In the hypertext environment, the blurring of distinctions renders value problematic, which has its impact on the practice of literary criticism. To summarize, look and information, active and passive, creative and critical merge into an indistinguishable mass. The dissolution of the opposition between style or look and content in hypertext is fascinating terrain, one which is just beginning to be mapped. Hypertext also blurs the distinction between passive and active where the notion of hypertext as an interactive form shades into the notion of hypertext as implying a certain passivity or laziness in encouraging a superficial acquisition of information. And we have a similar blurring where projects like the Fetishturgy site clearly transgress the boundary between criticism and art. Particularly in its function of preserving aspects of print culture, hypertext and the Web come to subvert even the distinction that most postmodern theorists make between parody and pastiche. Parody's intentional re-working of material is defined in opposition to pastiche's "blind" re-presentation of material, but on the Web, it is no longer easy to tell the difference between "dumb" imitation and intended critical recontextualization. In other words, what the inability to tell the difference between parody and pastiche signals hypertext's emphasis, to use Don Byrd's words, on existence rather than value. Thus, the current debate concerning improving the status of electronic critical materials not only arises most contentiously from the threatened dissolution of the idea of value as group standard, but also precisely suggests how the kind of activity we engage in as literary critics may change.

In "The Rationale of Hypertext", Jerome McGann puts forth a compelling argument for the use of hypertext in scholarly editing: "Hypermedia editions that incorporate audial and/or visual elements are preferable since literary works are themselves always more or less elaborate multimedia forms" (McGann 1995: 18). He offers such examples as Blake and Dickinson. He concludes by discussing the Rossetti Hypermedia Archive, but it is his insistence on the project as an archive, with his careful distinction between "archive" and "edition", that most intrigues me. Why this careful distinction, when a hypertext edition could, theoretically, take in the same materials the archive does, though probably presenting them in a slightly different way? Explains McGann,

When a book is produced it literally closes its covers on itself. If its work is continued, a new edition, or other related books, have to be (similarly) produced. A work like the Rossetti Hypermedia Archive has escaped that bibliographical limitation. It has been built so that its contents and its webwork of relations (both internal and external) can be indefinitely expanded and developed. (McGann 1995: 61)

Certainly, a blurring of editor and literary critic is implied both in the project McGann describes and in the document in which he describes it -- this particular terrain of debate is not new. Yet I think that his careful separation does not adequately address the problematics of a blurring between the concept of an edition and an archive that a hypertext edition unavoidably raises; or, if it does, it leaves unspoken the sense of a limit to the use of hypertext that an edition should -- but not, theoretically, could -- make. Hypertext may also come to blur the distinction not just between author/critic and reader, but also between the editor/literary critic and the archivist. The emphasis is on existence again, rather than value, or, by extension, effect. Will how a text achieves its "literary effect" still be a question it makes sense to ask when the computer has been naturalized as a medium?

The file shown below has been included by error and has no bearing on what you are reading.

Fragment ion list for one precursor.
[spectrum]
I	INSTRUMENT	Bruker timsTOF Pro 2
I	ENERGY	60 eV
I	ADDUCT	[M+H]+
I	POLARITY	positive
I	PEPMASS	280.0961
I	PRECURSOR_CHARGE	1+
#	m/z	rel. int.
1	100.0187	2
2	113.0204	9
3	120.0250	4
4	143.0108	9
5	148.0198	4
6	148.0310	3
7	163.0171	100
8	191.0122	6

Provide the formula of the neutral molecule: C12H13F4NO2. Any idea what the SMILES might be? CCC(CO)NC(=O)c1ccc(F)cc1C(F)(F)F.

Please remember to put your answer in the form of a question.


[1] See David Wilson's "Internet Quickens Pace of Academic Exchange and Collaboration", in which he quotes from a verbal interview with Michael Joyce, professor of English and humanities computing specialist at Vassar College (Wilson 1992: 7). The citation here is to the paragraph number; all citations of web pages throughout this paper will be documented in this manner.

[2] For a concise and cogent account of this issue, see Janet Fisher's "Copyright: The Glue of the System" (Fisher 1993).

[3] Contest details, the FAQ, and announcement of the winning entry and its URL, can be found at http://www.ccs.queensu. ca/ccs/contest.html.

[4] This has been less of a problem recently thanks to programs such as WebWhacker, which renders downloaded documents more navigable offline.

[5] Education professor John Eklund points out that hypertext has been called by cognitive scientists a "non-pedagogical technology [because of its]...static, non-adaptive [nature, and allowance for]...minimal possession of structural knowledge of content" (Eklund 1995: 2).

[6] Fetishturgy. Some of the pages offer material easily related to the subject headings, but many do not. Initiated and maintained by Greg Ulmer, the site is an experimental collective authoring project. Author name(s) and posting date(s) often do not appear on the pages, providing an example of one of those cases where this lack of contextual information may be a deliberate component of the site's parodic strategy on the part of some authors.